But do we tend to associate certain sounds with certain rooms? Do the spaces speak?
It is a common knowledge that we experience places not only by seeing but also by listening. In Spaces Speak, Are You Listening?, Barry Blesser and Linda- Ruth Salter take advance of his long career in audio engineering and her experience regarding space, and they examine auditory spatial awareness. They introduce the notion of aural architecture, integrating contributions from a wide range of disciplines such as architecture, music, acoustics, psychology, art and many others. According to them, when we think of architecture, we tend to visualize the properties of space that can be seen, especially boundaries like walls and surfaces. In contrast, aural architecture has aural boundaries. Moreover, the aural and acoustic attributes of a space have an influence on the moods and feeling of those who inhabit it. Searching for a certain high-impact space is easier than trying to construct it, since it is impossible to auralize a space that has never been experienced. So, it is obvious that we tend to listen to the unique voice of certain spaces but without realizing it most of the times.
But what happens when we leave our home? How we tend to aurally experience the city? The French philosopher and phenomenologist Jean- Francois Augoyard at the Centre de researche sur l’espace sonore et l’ environment urbain (CRESSON) at the National School of Architecture of Grenoble and lead soundscape researcher, makes an innovative approach. In his book, Sonic experience, a guide on everyday sounds, he introduces the notion of sonic effect, and he provides a sourcebook full of auditory examples with a distinctive architectural and urban context. Nevertheless, he clearly uses the notion of R. Murray’s soundscape and Pierre Schaeffer’s sound object. Augoyard believes that never before has the everyday contemporary soundtrack of urban space been so cacophonous, and he hopes to enrich our understanding of what it is to listen and the role sound plays to our environment.
Following the same path with CRESSON Bjorn Hellstrom, the writer of Noise Design: Architectural Modelling and the Aesthetics of Urban Acoustic Space, takes a structural approach to urban acoustic space. While most regulations adopt a defensive attitude towards noise, as unwanted sound, Hellstrom believes that urban noise, transient and immaterial as it is, makes public and private space less predictable and less monotonous, having a direct connection to transparent and fluid space, which is a central principle of contemporary architectural composition.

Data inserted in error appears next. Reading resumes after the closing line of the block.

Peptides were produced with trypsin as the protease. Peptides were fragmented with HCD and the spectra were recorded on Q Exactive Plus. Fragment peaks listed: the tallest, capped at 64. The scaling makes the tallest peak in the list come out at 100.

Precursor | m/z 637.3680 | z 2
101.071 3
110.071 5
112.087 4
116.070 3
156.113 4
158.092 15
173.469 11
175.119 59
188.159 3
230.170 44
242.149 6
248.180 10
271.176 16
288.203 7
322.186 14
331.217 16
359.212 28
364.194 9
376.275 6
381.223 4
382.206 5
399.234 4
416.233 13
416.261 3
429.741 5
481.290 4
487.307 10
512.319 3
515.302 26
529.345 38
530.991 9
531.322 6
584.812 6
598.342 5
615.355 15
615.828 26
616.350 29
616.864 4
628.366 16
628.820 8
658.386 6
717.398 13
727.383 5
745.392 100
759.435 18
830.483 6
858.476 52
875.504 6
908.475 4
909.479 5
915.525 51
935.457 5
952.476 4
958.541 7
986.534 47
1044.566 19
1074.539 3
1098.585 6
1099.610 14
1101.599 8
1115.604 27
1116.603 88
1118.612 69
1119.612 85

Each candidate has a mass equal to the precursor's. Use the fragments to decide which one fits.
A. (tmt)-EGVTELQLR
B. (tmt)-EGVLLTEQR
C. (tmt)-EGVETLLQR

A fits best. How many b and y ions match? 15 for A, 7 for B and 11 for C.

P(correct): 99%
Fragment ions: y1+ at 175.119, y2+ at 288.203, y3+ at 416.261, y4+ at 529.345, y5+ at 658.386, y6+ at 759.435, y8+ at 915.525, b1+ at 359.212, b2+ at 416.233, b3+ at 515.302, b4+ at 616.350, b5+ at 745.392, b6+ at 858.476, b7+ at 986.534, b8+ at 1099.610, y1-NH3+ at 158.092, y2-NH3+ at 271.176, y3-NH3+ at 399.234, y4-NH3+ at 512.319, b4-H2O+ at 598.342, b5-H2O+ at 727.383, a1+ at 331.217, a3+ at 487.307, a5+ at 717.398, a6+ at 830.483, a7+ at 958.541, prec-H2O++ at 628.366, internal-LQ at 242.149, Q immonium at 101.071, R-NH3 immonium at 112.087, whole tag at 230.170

But is this transformation of the contemporary urban soundscape in the Western World, the result of major cultural and technological changes that took place in the beginning of 20th century? Emily Thomson, in her book The Soundscape of Modernity: Architectural Acoustics and the Culture of Listening in America, 1900-1933, agrees that the dramatic transformations in what people heard and how they listened, were the result of the prevalence of a new aural culture. The new sound of the modern technology changed radically the experience of sonic space. This is a fact that you can visually notice for example when you experience the architecture of Boston’s Symphony Hall, which was built in 1900s and the architecture of Radio City Music Hall, which was built in the 1930’s. The architectural composition of these two stages is mainly the result of acoustics but its function changes entirely in these two cases.
The result of this journey is that; the connection between soundscapes and architecture is not a new but an ancient one. While the soundscape of the world changes, as R. Murray Schafer has stated in his book that introduced the notion of soundscape, modern man should learn to inhabit a world with an acoustic environment radically different from any other era. I believe that contemporary architects should stop designing for people without senses and focus on real space rather than space constructed by bits!
Blesser, Barry and Linda-Ruth Salter. Spaces Speak, Are You Listening?: Experiencing aural architecture. Cambridge: The MIT Press, 2007. Print.
Auguyard, Jean-Francois and Henry Torgue. Sonic experience, a guide on everyday sounds. Quebec: McGill- Queen’s University Press, 2005. Print.
Hellstrom, Bjorn. Noise Design: Architectural Modelling and the Aesthetics of Urban Acoustic Space. (Doctoral Dissertation, School of Architecture, Royal Institute of Technology, KTH) Gotenborg: Reproman AB, 2003. Print.
Thomson, Emily. The Soundscape of Modernity: Architectural Acoustics and the Culture of Listening in America, 1900-1933. Cambridge: The MIT Press, 2004. Print.
Schafer, R. Murray. The Soundscape: Our Sonic Environment and the Tuning of the World. Vermont: Destiny Books, 1977,1994. Print
Second photograph is courtesy of Alex Stogiannis; Stockholm’s central station January 2013.